High ambitions alone are not enough to save the impenetrable and messy final product.
Mr. Nobody is proof that just having all the right ingredients does not automatically make it a great dish. This film contains an intriguing plot, spectacular visuals, solid acting performances, more ambition than you can shake a stick at, and yet the results are not half as good as it sounds. Or at least not nearly as good as it sounds. In any case, one cannot help but wonder if not living up to the film’s potential is the very reason why it took so long (four years from its Venice Film Festival premiere) to get a proper U.S. distribution.
At the heart of the story is the unimaginable decision that a young boy must make between which parent to live with after they divorce. From there Mr. Nobody spirals off (out of control) into several parallel timelines that form based upon which decision he could have made. The film experiments with concepts of the butterfly effect by exploring the possible outcomes in a nonlinear fashion. In fact, it begins by showing the protagonist named Nemo (Jared Leto) dying in different ways before jumping all the way back to an elderly (117-years-old to be exact) version of him, who is considered to be the last man who will die of old age because everyone else on earth has benefited from stem cell treatments.
It is easy to get lost when the film jumps around between all of the different scenarios and timelines that the character is involved with. Nothing short of multiple viewings or detailed infographic of the film’s structure will help. But most of the major themes the film wanted to get across were made clear—most notably Nemo’s various love interests (Sarah Polley, Diane Kruger, Linh Dan Pham, and Juno Temple) in different stages of his life. The problem is aside from Polley, the emotional attachment to any of the characters is not actually felt.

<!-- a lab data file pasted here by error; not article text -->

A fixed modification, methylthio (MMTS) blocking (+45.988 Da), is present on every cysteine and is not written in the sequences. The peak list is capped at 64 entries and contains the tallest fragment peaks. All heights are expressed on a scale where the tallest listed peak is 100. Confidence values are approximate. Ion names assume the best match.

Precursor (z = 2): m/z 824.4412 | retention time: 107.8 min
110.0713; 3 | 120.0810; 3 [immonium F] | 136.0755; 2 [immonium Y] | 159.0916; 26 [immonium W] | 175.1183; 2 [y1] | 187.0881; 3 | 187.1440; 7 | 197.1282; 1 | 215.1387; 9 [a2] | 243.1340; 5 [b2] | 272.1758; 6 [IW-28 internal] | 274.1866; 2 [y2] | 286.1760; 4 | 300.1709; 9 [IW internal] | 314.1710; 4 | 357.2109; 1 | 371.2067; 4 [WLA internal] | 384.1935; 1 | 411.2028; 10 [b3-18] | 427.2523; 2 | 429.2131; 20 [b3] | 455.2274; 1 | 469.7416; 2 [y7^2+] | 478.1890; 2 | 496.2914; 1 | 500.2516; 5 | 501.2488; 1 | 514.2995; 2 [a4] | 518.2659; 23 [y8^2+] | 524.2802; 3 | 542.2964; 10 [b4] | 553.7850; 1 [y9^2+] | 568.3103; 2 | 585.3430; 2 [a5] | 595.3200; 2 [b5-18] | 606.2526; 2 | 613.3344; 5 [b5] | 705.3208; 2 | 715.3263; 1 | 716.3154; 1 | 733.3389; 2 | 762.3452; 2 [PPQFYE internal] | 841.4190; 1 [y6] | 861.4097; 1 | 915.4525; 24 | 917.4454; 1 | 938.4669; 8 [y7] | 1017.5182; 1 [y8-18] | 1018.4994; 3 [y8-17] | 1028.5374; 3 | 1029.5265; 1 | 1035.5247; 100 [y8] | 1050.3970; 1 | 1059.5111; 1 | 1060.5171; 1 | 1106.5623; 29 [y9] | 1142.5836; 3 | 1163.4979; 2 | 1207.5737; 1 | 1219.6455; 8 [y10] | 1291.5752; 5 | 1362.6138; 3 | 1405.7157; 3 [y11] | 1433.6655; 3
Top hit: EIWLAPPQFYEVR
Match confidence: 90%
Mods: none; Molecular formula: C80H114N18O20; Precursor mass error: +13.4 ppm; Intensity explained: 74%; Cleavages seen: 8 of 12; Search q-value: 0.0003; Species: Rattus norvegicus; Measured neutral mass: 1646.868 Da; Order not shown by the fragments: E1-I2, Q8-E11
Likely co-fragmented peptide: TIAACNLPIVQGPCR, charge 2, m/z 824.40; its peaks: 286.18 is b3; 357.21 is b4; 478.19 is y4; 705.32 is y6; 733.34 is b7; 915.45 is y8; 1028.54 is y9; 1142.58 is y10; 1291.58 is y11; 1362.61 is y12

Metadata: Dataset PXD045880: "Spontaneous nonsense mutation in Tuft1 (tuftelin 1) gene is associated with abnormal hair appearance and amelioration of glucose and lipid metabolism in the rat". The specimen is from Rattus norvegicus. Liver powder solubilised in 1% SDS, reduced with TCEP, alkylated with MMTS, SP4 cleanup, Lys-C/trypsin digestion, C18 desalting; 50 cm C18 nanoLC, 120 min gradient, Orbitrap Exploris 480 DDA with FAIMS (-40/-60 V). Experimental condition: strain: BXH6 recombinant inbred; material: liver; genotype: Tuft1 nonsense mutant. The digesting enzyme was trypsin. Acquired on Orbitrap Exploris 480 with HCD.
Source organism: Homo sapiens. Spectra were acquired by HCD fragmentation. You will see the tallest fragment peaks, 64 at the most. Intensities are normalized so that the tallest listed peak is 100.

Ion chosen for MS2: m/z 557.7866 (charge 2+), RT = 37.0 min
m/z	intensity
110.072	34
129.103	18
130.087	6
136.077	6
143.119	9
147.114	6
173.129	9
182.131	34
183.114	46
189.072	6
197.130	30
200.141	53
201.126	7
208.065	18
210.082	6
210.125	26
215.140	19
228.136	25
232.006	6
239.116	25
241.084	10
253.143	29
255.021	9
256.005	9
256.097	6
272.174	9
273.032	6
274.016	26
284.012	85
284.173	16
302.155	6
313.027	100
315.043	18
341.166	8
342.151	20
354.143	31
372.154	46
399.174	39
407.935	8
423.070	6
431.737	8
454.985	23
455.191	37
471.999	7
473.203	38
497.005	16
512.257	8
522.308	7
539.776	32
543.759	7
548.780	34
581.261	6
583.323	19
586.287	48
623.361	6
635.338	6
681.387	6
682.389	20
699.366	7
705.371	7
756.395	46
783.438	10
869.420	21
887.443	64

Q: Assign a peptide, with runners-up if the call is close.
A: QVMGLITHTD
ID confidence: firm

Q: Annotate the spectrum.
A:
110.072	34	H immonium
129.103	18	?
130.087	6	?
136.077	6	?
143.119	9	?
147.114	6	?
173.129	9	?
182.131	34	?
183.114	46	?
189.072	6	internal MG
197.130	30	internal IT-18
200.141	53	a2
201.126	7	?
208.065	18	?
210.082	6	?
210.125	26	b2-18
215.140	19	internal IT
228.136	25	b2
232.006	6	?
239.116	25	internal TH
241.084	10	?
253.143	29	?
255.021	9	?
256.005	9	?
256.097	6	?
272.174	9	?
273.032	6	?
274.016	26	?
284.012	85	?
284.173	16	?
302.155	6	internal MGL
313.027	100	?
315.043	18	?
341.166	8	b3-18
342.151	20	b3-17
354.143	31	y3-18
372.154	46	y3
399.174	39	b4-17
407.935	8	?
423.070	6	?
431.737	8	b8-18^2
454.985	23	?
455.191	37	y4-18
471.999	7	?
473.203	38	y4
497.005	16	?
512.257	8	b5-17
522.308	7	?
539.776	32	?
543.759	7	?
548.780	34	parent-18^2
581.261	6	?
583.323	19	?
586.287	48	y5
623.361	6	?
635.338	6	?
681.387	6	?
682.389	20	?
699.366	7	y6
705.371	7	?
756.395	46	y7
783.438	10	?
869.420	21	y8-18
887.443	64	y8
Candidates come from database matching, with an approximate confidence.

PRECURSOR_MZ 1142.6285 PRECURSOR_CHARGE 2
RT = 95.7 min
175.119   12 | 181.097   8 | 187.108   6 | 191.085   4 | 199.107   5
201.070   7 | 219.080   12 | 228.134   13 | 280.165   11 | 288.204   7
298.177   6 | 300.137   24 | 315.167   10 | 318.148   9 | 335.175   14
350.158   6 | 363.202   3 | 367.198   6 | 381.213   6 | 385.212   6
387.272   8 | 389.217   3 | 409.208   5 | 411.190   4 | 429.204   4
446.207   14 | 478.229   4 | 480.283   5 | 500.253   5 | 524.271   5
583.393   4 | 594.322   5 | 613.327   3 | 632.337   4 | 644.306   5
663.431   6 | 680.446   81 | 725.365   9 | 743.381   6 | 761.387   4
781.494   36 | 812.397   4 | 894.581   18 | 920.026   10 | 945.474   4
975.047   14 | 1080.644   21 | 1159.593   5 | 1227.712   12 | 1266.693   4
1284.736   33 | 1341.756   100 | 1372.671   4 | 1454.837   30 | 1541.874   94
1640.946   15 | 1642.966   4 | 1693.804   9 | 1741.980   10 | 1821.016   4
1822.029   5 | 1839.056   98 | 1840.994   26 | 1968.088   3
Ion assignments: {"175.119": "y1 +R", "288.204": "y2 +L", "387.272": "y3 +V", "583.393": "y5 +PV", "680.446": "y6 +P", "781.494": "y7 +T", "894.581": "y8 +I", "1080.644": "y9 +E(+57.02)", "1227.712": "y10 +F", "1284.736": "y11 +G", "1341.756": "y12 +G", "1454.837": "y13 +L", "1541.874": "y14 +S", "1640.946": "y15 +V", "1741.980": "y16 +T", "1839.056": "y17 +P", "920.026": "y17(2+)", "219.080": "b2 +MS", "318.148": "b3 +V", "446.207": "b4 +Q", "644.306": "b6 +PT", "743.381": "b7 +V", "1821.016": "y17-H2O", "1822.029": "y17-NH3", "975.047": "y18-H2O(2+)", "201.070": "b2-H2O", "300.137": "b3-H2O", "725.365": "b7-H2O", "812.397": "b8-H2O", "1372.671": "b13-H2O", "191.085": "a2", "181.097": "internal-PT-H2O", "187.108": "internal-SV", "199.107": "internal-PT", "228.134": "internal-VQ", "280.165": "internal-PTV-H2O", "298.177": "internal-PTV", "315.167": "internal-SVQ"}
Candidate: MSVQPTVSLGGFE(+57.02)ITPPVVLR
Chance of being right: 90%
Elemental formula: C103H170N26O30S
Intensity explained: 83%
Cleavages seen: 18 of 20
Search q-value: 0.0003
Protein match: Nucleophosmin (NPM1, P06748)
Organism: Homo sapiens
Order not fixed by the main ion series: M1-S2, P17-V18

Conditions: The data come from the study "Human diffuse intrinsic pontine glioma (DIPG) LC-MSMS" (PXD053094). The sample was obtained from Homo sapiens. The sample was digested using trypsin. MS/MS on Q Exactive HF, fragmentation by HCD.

Throughout the film I kept trying to figure out if I am supposed to take the film completely seriously or not at all. Perhaps the correct answer is somewhere in the middle. One just does not expect to see unicorns and other playful things intertwined with such a serious coming-of-age narrative and thought-provoking framework. This amalgamation of genres is admittedly fun and even adds some character to the film, but at times it makes the already confusing film even more baffling.
You will likely be reminded of several films while watching Mr. Nobody, the very first that comes to mind is Cloud Atlas—both were released around the same time and contain interlinking storylines spanning across several decades of time, including the distant future. Moments when the character thinks they are with one partner but then quickly revealed to be with another will remind you of Vanilla Sky. There are multiple Fight Club-esque moments aside from simply sharing Jared Leto and the Pixies song “Where is My Mind”. You could even draw some comparisons to Eternal Sunshine of the Spotless Mind with its visually bizarre self-aware dream sequences. The list of influences could go on and on. While Mr. Nobody is reminiscent of all those films, it is unfortunately not as effective as any one of them.
Jaco Van Dormael’s film is stunning to look at and if nothing else makes the film a decent visual experience for the viewer. The CGI is handled well in film’s depiction of our futuristic world in 2092, mostly consisting of sterile white environments. By far the most impressive visual achievement was the makeup transformation that Leto had to undergo while playing the 117-year-old version of himself. It was scary just how realistic it looked.
Mr. Nobody ends up being one exhausting ride with constant leaps back and forth between multiple timelines, never slowing down enough to allow the audience to become attached to any of the characters on screen. Not helping matters is the fact that the film goes on for nearly two and a half hours. You certainly cannot fault Mr. Nobody‘s efforts to be an ambitious film, and it is easy to admire it just for that reason, but those efforts alone are not enough to save the impenetrable and messy final product.